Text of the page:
VOICES AND ECHOES
DECEMBER 3, 1999 • HOUSTON VOICE
A profile in courage chooses to fight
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Perhaps you've wondered how a gay
friend could choose to serve in the military, the Republican Party or a religious
domination that officially withdraws thc
welcome mat for gays.
At times I think what a waste it is for
these lesbians and gay men to work in
institutions where hope for our integration is futile. But most of the time, I stay
thankful we have our own on the inside,
fighting for change and doing what they
Steven Baines is executive coordinator
of Equal Partners in Faith, a
Washington-based network of religious
leaders committed to equality and
diversity* He was born and raised in
Charleston, S.C, where he attended the
oldest Southern Baptist church in the
One day, when he was six, his preacher walked him up into the large, raised
pulpit of that historic sanctuary. Unable
to see over the lectern, the young boy
tugged at the preacher's robe, telling the
minister, "I want to see!" As he lifted the
young Baines up to see the magnificence
of the empty church, the boy knew he
wanted be a preacher.
But as he grew older, Baines learned
another thing about his life. He was gay.
Despite the nagging reality of his sexual
orientation, Steven eventually became
Rev. Baines, an ordained minister in one
of the nation's most homophobic
He desperately wanted to make "his
life right." So he attended an ex-gay
ministry in Raleigh, N.C, under an
assumed name soon after taking his first
preaching job. After a year in the pro
gram, Baines found only one lesson was
being taught: that he should hate himself for his homosexual tendencies.
But one day, Baines looked in the mirror and heard an inner voice telling him
he was as God intended and changing
that God-given nature was futile.
The self-acceptance came hard for
ing "homosexuals are incompatible with
community standards," Rev. Baines
could no longer stay silent. He spoke at
a protest rally and came out.
Fearing that word of this provocation,
and of being gay, would make its way to
his fundamentalist parents, Baines told
them later that week, on Thanksgiving
The next time you think what a waste it is
for gays to work within anti-gay institutions
like the Southern Baptist denomination,
remember Rev. Steven Baines.
Baines, but not as difficult as what was
to come in his congregation some time
later in Greenville, S.C. He had developed a mutual, romantic relationship
with a church organist, who was struggling with the same self-hatred from
which Baines was now free.
Incapable of enduring the difficult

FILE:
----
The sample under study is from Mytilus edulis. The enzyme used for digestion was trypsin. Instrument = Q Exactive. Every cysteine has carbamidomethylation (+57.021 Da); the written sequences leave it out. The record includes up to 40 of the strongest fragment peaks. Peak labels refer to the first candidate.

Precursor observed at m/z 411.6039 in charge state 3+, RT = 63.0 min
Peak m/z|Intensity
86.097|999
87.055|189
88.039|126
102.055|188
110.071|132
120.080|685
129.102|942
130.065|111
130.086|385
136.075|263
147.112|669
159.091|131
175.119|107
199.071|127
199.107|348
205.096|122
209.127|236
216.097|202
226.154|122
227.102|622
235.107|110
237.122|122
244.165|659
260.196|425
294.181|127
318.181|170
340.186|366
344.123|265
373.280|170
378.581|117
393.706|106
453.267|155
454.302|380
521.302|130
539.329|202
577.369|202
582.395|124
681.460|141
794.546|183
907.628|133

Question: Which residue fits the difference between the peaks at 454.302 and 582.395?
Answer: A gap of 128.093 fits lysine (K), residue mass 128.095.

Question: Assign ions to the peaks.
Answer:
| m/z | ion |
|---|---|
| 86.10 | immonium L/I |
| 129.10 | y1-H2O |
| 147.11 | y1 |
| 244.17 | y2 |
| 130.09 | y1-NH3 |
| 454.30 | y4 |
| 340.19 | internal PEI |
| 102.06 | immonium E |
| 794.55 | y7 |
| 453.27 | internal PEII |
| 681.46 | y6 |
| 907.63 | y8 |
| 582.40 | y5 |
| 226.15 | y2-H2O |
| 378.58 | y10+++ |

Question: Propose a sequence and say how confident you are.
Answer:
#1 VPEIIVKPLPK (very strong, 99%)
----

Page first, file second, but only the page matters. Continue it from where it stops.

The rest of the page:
relationship, Baines ended it. But in a
retaliatory act, the jilted lover outed the
young minister to church leaders. Very
quickly, a few of them confronted Baines
with the charge. Rather than lie and perhaps save his job, Baines told the truth,
"Yes, I am gay"
On the spot, Baines was told he had
"four months to find another job", and
was asked to go quietly so that the
"scandal" would not impair the church's
ability to hire a replacement. But when
Greenville passed an ordinance declar-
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day. His mother did not speak and left
the room. His father, after expressing
shame and disgust, demanded his son to
give back his house key
"No words could ever express the
devastation that 1 felt when my father
told me he wanted the keys to the family house back," Baines said. "The unspoken message he gave then was, 'You're
no longer my son.'" Since that time, his
chilled, family relationship has thawed
somewhat. But not so with his church.
Baines, like many of our profiles of
courage, has turned his personal
tragedy into an activist calling. He now
works in an important national ministry
at Equal Partners in Faith.
He organizes and speaks at rallies and
conferences that challenge the sexist,
racial and homophobic forces in the
church and society—the same forces
that saw him fired from his job and nearly disowned by his family.
Baines leads "Equality Summits" that
highlight progressive values in response
to the Promise Keepers, the arch-conservative group that conducts large, anti-
gay crusades in football stadiums.
Despite his new work and the reach of
his ministry, Baines has not renounced
his denominational roots or his ministerial credentials. Instead, he intends to be
"a thorn in the side" of a church he sees
as out of touch with the true meaning of
By his own admission, Baines may
never live to fulfill his dream of being an
openly gay minister in the Southern
Baptist church. But maybe one day, he'll
again climb into that pulpit of the country's oldest Baptist church and preach
the word. In the meantime, he's still tugging at church robes.
Greg D. Kubiak is a Washington-based
public policy analyst, author and syndicated
writer; he can be reached via this publication or by e-mail, GKubiak@aol.com.